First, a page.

Registering charges at Companies House – changes ahead

23 March, 2011

See also November 2012 update here


At the end of last year, the Government published its response to the consultation by the Department for Business Innovation and Skills (BIS) on the regime for the registration of charges created by companies and limited liability partnerships at Companies House.

The Government proposes to change the current registration process in a number of significant ways, including by:


1) Changing which charges are registrable

All mortgages or charges created by a company to which the legislation applies will be registrable unless expressly excluded by other legislation or by the new regulations.  However, the requirement to register existing charges on property which is acquired is to be abolished and registration will no longer be required in relation to the crystallisation of a floating charge.  


2) Alternating the consequences of registering and not registering a charge

The current sanction of invalidity and the 21 day period for registration will be retained but there are plans to abolish the criminal sanction for failure to register. A buyer of assets subject to an unregistered charge will take them free of the charge while a chargee over assets of a company will be deemed to have notice of an earlier charge which has been registered at Companies House.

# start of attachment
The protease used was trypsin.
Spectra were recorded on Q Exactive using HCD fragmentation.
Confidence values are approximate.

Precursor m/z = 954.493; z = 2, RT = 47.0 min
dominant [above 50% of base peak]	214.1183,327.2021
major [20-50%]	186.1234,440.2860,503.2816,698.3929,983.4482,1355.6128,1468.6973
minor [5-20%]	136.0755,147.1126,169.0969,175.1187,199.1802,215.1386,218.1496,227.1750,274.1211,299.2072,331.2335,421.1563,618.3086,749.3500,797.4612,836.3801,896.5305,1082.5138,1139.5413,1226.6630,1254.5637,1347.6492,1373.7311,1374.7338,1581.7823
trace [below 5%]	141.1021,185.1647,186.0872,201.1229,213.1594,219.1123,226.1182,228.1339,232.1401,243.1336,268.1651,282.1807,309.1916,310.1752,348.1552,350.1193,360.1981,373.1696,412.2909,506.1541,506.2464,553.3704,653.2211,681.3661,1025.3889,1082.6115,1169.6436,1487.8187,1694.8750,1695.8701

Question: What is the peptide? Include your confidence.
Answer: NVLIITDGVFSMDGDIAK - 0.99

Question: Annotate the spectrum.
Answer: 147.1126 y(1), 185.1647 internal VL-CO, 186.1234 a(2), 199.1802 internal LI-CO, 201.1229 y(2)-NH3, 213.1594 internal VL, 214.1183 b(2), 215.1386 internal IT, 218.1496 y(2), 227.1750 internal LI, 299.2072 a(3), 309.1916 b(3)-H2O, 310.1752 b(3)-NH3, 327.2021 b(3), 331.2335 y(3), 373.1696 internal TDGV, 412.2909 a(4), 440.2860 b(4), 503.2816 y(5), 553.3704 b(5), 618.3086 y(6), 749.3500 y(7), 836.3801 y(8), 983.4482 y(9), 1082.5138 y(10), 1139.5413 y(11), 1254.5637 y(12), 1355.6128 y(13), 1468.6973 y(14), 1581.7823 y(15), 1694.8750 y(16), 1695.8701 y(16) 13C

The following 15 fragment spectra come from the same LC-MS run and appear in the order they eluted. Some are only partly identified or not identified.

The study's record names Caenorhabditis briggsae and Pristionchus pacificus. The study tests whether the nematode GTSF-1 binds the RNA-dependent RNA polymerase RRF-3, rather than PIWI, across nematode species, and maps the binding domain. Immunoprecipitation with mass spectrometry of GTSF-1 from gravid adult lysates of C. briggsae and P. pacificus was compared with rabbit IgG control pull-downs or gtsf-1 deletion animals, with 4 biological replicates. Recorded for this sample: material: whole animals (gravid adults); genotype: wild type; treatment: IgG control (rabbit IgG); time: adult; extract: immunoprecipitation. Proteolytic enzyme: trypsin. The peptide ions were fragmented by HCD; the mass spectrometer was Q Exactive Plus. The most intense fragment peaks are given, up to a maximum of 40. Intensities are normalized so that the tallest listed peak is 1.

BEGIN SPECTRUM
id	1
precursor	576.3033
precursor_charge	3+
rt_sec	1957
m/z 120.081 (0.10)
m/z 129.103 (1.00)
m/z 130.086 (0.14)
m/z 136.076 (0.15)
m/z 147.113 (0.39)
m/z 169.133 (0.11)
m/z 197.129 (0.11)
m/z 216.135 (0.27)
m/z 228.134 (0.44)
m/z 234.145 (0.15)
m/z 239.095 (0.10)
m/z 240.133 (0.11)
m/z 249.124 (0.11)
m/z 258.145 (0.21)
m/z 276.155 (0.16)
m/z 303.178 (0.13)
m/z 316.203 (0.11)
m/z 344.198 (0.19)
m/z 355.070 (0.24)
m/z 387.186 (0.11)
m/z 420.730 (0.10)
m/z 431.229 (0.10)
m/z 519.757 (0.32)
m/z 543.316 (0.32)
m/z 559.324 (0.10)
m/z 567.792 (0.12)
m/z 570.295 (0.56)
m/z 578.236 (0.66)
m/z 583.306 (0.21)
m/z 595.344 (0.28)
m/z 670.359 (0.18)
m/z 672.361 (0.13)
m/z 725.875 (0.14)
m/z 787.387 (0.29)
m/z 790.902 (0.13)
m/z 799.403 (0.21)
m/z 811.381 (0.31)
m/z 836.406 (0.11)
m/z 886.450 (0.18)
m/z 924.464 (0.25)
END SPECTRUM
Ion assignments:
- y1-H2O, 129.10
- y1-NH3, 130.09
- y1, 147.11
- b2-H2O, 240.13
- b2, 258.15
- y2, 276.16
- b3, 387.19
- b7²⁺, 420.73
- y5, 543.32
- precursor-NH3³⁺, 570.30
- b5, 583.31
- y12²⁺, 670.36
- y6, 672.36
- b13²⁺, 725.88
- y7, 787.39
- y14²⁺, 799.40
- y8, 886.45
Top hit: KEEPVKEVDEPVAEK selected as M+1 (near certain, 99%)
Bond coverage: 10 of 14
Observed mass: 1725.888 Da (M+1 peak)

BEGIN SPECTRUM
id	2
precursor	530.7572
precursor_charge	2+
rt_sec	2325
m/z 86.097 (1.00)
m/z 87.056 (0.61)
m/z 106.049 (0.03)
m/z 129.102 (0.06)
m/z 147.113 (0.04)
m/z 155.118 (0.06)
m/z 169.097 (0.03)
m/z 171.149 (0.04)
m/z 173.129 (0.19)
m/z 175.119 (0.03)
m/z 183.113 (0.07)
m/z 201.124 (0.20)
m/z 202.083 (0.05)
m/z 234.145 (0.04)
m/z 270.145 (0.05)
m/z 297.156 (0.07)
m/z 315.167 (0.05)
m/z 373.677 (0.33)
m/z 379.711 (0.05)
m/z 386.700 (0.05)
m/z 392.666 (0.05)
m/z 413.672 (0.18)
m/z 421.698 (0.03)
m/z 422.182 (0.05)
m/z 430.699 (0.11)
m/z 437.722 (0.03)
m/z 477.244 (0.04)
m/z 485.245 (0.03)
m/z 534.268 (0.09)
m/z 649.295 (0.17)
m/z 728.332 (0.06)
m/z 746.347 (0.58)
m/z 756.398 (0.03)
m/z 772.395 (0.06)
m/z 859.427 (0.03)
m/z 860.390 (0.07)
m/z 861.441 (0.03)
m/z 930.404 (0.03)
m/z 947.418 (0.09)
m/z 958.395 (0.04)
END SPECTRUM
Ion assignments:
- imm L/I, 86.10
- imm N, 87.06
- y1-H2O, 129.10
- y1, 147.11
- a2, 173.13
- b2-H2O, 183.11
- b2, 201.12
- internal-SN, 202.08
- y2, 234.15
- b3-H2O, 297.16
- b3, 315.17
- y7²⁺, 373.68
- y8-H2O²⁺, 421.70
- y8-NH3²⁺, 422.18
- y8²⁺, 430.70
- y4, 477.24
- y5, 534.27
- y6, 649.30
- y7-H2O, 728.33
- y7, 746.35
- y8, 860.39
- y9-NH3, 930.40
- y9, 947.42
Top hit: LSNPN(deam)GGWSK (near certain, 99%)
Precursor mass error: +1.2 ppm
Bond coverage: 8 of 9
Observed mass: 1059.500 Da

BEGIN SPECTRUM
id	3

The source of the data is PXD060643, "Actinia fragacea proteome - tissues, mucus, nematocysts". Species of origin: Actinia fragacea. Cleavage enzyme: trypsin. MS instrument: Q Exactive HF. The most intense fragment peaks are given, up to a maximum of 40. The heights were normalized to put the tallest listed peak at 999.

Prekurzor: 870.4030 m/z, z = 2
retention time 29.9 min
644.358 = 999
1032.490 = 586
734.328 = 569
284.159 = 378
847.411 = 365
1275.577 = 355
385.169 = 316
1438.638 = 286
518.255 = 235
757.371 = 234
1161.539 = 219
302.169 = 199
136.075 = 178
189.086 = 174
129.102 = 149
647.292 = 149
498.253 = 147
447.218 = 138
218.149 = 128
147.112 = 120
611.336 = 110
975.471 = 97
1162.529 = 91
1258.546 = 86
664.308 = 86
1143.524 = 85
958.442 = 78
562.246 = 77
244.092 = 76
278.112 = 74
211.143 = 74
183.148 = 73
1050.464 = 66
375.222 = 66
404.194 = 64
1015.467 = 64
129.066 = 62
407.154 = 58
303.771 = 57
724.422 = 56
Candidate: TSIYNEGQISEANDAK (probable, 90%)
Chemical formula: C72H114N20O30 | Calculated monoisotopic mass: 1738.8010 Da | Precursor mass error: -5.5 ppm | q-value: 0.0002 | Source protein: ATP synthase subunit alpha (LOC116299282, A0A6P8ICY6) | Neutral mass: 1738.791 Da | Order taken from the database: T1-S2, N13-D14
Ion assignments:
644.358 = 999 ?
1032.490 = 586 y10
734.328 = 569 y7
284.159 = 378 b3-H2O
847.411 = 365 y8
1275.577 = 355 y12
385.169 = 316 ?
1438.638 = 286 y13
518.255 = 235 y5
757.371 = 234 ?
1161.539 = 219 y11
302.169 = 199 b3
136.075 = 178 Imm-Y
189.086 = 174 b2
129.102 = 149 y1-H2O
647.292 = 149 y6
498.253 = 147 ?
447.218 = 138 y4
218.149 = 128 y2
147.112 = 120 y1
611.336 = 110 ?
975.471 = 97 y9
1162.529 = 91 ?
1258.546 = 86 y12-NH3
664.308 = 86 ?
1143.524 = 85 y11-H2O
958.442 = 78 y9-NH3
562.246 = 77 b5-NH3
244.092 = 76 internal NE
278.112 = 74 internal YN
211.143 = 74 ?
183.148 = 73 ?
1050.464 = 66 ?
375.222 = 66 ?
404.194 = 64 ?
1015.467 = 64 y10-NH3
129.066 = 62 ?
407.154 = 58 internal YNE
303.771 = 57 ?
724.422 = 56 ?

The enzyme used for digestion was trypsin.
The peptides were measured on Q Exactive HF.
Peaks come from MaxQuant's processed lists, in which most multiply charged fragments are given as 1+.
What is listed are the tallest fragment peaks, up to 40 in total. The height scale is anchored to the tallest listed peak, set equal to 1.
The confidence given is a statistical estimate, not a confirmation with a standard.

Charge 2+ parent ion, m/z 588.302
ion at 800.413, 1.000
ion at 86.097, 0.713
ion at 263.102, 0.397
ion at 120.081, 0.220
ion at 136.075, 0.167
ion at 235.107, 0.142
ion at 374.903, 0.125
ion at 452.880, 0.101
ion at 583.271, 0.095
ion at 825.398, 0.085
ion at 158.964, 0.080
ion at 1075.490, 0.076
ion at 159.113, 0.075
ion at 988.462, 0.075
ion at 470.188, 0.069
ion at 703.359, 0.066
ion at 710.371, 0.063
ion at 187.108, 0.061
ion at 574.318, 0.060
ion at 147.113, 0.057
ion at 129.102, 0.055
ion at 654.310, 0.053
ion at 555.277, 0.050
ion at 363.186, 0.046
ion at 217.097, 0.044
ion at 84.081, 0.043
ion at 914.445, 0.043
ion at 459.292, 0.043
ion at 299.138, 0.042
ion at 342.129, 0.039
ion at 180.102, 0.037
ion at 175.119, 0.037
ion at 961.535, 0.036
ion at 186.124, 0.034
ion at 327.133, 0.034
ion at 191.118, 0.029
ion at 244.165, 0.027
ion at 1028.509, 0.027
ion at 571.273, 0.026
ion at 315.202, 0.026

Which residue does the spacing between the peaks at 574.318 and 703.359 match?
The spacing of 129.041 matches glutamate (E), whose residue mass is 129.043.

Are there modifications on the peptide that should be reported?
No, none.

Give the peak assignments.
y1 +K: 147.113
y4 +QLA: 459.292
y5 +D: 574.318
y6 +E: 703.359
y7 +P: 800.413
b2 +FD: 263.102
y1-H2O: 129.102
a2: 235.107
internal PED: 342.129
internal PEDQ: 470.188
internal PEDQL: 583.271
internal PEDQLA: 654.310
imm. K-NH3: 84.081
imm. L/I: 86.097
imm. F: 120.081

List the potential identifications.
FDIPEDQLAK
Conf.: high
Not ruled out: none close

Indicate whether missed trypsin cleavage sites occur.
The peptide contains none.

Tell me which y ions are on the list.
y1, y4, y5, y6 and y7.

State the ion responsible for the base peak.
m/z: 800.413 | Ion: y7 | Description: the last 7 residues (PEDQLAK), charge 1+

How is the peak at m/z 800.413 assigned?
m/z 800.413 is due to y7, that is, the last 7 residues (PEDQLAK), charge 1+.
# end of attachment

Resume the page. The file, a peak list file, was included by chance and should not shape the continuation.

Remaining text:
3) Removing the requirement for overseas companies to register charges they create

The scheme will apply to all companies incorporated under the Companies Acts as well as to unregistered companies and limited liability partnerships.  However, the legislation will not apply to overseas companies, even if they have registered a place of business in the United Kingdom.


4) Altering the process for registering charges

Under the new regulations, charges will be able to be registered electronically but particulars of the charge will still need to be provided. However, the particulars required will be much briefer than at present. Companies House will continue to issue a certificate of registration, but this will only be conclusive as to the identity of the chargor, and the fact that the charge was registered within 21 days and will not be conclusive evidence of the assets charged.


In its response the Government has indicated that it intends to publish draft regulations implementing these changes in early 2011 with any changes intended to come into force in 2012 or 2013.

Reviewed in 2015